Firefox OS (Boot to Gecko)

There has been lot of mobile wars going on in recent years. Today when we talk about Mobile OS, the top contenders that comes to mind are Android and iOS. Both are good operating systems and it’s matter of preference whose device you choose.

But I was never fascinated by devices of these both operating systems so I never bought Android or iOS device because my mobile usage limited. I use it only for calls, SMS, maps (with GPS), and rarely use camera (because I prefer taking photos with P&S or DSLR) and Bluetooth. Plus the most important thing which I look before buying a phone is power consumption (Stand-by and Talk time). I immediately reject phones with Stand-by less than 600hours and Talk time less than 6 hours because I hate phones consuming battery within a day.

It’s not a wise decision to buy a high-end phone which has lot of features which you never use. I have seen many users of high-end phones (like Galaxy S2/S3, Galaxy Note, iPhone 4/4s) who even don’t know what these devices are capable of. That’s my personal opinion and everyone has their own choice of buying devices according to their needs or style or some other reason.

This article is not about what are my mobile needs or how I purchase phones. It’s about Firefox OS (Boot to Gecko), the upcoming Mobile OS from Mozilla. Initially when I read news about Firefox OS, I thought it will be another ordinary OS like Android, iOS, Windows Phone, WebOS, BBOS or Meego which will be Linux based and will have some language to create native apps for it and will have battery timing that sucks, and its high-end phones will be expensive, and each version (like Android versions 2.3, 4.0, 4.1) will become obsolete after few years, blah blah blah… same boring old stuff.

Few days ago I watched a talk on Firefox OS and I found that it’s not what I was thinking about it. It’s a very unique and different idea which forced me to look deeper in this project. I explored Mozilla’s wiki for Firefox OS and decided to write an article explaining why this project seems interesting to me.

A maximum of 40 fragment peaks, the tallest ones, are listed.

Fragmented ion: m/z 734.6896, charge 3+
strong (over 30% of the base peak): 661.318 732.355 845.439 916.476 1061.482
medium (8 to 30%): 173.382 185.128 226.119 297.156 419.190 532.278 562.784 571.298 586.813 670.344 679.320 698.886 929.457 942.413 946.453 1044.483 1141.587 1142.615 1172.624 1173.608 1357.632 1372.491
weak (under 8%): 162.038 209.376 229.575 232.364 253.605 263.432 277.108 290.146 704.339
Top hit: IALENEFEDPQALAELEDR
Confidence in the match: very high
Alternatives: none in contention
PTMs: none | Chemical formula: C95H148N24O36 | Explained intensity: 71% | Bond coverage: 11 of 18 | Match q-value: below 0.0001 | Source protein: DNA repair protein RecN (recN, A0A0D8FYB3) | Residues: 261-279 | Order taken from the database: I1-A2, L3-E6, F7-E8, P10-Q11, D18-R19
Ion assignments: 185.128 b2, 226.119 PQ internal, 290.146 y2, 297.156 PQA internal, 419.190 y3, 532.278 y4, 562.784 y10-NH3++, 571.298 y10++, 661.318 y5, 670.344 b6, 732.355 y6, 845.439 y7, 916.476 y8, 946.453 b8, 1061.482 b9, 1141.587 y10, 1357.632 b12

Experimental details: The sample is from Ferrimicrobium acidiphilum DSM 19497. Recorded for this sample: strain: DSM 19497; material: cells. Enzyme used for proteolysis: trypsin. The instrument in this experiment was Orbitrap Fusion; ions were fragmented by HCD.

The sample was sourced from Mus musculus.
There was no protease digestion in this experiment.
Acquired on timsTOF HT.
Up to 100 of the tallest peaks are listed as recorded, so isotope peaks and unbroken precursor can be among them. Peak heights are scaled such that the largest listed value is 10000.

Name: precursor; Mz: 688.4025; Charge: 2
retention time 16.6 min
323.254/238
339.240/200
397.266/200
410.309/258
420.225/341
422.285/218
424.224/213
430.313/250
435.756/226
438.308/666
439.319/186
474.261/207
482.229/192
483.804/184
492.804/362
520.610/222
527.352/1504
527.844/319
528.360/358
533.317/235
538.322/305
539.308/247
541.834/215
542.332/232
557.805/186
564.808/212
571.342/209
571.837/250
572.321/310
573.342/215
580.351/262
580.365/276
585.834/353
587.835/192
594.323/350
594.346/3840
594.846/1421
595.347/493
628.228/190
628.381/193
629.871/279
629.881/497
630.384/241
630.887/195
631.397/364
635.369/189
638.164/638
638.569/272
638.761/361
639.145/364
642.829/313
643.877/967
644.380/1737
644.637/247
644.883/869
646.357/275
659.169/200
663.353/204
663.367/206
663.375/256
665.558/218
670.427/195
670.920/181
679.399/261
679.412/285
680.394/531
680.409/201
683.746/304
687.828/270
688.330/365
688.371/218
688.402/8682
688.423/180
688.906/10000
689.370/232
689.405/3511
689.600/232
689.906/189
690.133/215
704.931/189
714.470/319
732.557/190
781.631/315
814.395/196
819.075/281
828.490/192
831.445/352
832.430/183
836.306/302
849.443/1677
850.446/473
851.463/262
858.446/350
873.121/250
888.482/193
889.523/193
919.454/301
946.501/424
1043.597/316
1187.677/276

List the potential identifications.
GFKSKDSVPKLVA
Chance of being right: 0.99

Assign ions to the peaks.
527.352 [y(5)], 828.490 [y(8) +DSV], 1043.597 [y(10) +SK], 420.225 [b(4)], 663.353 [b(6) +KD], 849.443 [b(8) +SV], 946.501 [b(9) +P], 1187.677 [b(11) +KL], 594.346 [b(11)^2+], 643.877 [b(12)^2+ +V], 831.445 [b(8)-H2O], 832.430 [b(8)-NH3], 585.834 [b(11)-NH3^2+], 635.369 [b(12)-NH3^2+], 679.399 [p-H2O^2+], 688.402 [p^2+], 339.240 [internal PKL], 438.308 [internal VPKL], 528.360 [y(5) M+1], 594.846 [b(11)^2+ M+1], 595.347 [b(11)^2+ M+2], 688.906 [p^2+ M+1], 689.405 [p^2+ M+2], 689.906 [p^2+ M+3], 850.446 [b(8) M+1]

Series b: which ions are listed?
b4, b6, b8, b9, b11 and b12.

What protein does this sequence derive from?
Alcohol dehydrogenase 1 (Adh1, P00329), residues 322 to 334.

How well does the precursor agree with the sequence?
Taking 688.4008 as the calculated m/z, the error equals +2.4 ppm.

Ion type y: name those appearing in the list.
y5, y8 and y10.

What Exactly is Firefox OS?

Firefox OS will be its final name after release and Boot to Gecko is its code name. Mozilla promotes open web and open software so it’s based on bare Linux kernel, device drivers, Gecko engine (engine used in Firefox browser), everything else in Firefox OS is based on open web technologies (HTML5, CSS3, and JavaScript). UI of the OS, plus all the apps are developed using these open web technologies. Home screen, menu, camera app, phone dialer, everything is HTML5 based. The coolest part is you can edit any part of UI in the phone if you know these technologies. To understand why these things are important to you, and what this OS can do for the end user, let’s take a look at very high level architecture of it.

Firefox OS Architecture

You can divide Firefox OS in three parts. Gonk, Gecko, and Gaia as shown below:

Firefox OS Architecture

Gonk

Gonk is small tripped down Linux kernel designed to be very fast, lite and resource efficient. It also contains Hardware Abstraction Layer which provide friendly APIs to directly access hardware resources. But these APIs are not for developers. These APIs are used in Gecko (layer above Gonk). Final thing which it contains are the device drivers for the device on which it will run. In short you can say Gonk is a small Linux distribution on which Gecko is ported.